The word ‘meadow’ is synonymous with summer and June and July are the very best months to enjoy them. There are so many brilliant summer meadows on these walks now alive with oxeye daisies, orchids, vetch, poppies, buttercups, and lush grasses rippling in the breeze. They are alive with butterflies and other insects while swallows swoop above them forming brief gaggles before separating to make single passes. High above, buzzards are often seen soaring while spectacular red kites – now much common in Kent than at any time in the modern era – float into view closer to the ground. Of course there are issues, swallow and martin numbers are much lower than back in the day and there ought to be more butterflies and bees. Still, meadows are hubs for wildlife and we are lucky the North Downs, Weald and Greensand Ridge areas possess so many.
OK, for those going out this weekend expecting swathes of bluebells, you may be disappointed. They are late this year – particularly at One Tree Hill and Ide Hill, but not far off full bloom in Meenfield Wood. Probably a few too many cold nights of late has set them back. Next weekend will definitely be better. But there are other flowers to enjoy. Cuckooflower clumps are great at this time of year and, like red campion, wood anenomes and celandine, get better the more you notice them. Primroses form eyecatching patches too, and soon cowslips will adorn the grassy slopes of the North Downs (with orchids and marjoram/oregano to follow). These all brightened up my walk from One Tree Hill to Ightham Mote then back up the hidden valley with the little stream yesterday (pictured below). Below are some recommendations of good places to see bluebells.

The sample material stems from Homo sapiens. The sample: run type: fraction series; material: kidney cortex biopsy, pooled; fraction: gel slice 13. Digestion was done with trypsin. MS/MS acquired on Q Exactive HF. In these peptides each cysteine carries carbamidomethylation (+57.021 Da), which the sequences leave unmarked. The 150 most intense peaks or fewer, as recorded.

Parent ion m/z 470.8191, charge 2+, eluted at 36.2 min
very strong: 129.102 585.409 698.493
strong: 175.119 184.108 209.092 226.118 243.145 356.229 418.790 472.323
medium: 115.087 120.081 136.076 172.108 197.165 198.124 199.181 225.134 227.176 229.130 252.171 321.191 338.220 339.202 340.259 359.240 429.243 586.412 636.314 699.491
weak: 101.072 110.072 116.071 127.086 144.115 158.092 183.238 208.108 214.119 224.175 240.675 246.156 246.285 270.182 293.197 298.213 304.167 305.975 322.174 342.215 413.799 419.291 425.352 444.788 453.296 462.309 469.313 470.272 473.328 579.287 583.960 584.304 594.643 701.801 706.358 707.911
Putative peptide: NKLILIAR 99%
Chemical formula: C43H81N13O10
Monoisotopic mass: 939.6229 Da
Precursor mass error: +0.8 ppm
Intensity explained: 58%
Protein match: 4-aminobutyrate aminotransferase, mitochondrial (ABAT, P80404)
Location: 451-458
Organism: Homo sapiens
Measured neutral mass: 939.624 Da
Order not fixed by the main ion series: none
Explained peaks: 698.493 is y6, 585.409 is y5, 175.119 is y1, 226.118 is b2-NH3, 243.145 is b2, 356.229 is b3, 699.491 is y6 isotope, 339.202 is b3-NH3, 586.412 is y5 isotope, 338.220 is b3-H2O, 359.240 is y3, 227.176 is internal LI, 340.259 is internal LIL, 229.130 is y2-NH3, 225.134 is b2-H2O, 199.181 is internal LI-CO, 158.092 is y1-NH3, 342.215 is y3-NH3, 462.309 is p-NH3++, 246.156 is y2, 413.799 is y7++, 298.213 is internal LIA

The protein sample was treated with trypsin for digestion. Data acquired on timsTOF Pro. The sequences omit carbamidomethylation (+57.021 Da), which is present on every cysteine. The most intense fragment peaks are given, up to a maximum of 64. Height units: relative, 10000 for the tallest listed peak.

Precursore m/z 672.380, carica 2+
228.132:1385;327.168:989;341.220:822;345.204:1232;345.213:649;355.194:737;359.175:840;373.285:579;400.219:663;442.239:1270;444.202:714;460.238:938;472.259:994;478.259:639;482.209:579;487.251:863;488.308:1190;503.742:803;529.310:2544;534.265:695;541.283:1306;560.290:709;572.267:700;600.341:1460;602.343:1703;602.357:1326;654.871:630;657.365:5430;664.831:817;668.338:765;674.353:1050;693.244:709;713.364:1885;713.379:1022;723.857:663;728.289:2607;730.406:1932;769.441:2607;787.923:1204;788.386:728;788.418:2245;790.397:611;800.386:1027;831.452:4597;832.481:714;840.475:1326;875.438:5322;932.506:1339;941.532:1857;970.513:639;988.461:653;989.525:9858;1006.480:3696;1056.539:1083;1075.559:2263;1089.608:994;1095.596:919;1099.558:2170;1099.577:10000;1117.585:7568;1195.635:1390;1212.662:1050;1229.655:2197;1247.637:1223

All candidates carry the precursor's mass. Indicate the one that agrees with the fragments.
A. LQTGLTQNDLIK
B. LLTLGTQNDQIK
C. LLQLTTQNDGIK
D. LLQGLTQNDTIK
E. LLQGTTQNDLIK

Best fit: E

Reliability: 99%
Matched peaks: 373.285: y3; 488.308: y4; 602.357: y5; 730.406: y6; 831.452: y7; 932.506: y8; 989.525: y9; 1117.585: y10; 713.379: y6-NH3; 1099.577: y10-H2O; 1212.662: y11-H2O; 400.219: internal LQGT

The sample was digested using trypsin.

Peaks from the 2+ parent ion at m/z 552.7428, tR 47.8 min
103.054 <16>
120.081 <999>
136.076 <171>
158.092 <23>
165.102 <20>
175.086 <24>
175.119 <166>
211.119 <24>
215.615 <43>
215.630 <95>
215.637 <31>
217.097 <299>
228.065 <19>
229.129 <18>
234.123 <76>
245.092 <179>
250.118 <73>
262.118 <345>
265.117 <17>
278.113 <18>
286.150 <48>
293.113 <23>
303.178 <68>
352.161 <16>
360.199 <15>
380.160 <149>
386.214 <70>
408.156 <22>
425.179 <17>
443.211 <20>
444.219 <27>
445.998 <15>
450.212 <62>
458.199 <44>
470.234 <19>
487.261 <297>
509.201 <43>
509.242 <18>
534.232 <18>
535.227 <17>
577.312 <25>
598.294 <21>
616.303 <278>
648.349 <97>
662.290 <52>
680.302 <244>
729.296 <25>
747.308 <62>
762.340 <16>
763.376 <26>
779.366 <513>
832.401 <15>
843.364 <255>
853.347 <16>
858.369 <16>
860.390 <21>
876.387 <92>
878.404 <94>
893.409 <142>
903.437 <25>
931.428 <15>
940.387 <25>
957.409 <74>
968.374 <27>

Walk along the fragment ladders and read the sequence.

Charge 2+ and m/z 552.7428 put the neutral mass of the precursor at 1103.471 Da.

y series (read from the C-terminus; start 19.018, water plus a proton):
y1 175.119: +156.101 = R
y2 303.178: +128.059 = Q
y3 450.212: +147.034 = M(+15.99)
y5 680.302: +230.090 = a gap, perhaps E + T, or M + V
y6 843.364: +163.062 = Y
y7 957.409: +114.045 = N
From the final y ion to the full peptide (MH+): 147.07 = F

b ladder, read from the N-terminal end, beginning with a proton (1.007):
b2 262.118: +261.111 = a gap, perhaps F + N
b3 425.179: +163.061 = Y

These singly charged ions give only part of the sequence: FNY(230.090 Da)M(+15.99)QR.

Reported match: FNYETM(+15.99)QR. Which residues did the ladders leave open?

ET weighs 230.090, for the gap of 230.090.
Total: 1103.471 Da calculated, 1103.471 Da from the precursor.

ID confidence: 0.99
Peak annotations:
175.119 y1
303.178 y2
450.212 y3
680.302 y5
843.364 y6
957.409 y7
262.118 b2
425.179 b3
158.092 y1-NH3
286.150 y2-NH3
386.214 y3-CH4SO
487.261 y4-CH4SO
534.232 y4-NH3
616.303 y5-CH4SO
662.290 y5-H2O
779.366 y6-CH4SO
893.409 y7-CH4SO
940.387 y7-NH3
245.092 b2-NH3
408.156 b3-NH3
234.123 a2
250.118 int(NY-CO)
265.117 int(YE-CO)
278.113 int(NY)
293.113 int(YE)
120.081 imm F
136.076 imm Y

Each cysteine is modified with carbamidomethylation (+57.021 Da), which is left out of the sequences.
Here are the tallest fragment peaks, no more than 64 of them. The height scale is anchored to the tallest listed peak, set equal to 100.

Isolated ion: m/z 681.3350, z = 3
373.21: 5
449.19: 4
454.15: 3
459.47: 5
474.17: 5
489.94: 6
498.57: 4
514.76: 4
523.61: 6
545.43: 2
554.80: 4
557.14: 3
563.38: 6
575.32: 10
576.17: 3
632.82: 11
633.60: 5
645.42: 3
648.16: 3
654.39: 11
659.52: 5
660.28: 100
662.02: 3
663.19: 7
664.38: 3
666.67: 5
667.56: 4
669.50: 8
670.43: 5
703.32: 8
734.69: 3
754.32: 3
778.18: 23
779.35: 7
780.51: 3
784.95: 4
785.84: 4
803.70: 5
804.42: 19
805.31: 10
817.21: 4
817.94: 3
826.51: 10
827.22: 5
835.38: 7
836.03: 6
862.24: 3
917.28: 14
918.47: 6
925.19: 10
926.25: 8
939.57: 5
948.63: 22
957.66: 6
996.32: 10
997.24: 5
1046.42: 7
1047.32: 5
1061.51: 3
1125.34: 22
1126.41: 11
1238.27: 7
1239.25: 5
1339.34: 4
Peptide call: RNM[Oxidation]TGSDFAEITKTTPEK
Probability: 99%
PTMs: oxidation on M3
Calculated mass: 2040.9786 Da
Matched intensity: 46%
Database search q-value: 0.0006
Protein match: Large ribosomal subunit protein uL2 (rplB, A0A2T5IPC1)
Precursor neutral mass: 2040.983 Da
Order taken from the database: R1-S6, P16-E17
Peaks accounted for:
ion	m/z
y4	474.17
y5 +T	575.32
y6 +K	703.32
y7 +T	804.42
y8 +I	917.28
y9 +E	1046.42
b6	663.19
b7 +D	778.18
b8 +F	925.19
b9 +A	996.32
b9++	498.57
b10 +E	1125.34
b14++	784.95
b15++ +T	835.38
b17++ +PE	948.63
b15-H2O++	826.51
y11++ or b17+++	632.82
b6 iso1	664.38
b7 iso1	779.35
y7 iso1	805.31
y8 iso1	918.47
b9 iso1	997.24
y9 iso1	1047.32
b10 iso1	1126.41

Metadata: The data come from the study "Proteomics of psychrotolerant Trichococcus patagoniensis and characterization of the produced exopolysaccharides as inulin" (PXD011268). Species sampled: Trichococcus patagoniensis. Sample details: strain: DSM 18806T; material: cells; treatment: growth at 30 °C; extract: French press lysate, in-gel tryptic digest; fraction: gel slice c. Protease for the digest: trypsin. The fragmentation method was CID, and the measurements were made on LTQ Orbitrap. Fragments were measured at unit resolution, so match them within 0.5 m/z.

If you’re staying local, Beckenham Place Park has some good patches (or will have), although get ready to exercise emergency social distancing manoeuvres as oblivious joggers jag around, their ears full of choons. Oxleas Woods off Shooters Hill is another good local spot and I daresay Sydenham Hill Woods too. After that I think we’re talking Petts Wood and the adjoining Hawkwood and Little Heath Wood and Selsdon Wood south-west of Croydon. Of course, there are brilliant bluebells at Downe, Meenfield Wood, Ide Hill, One Tree Hill, Hosey Common and in woods east of Shoreham on this website’s walks, and the cobalt carpet reigns supreme in woods near Westerham and around Hever and Edenbridge.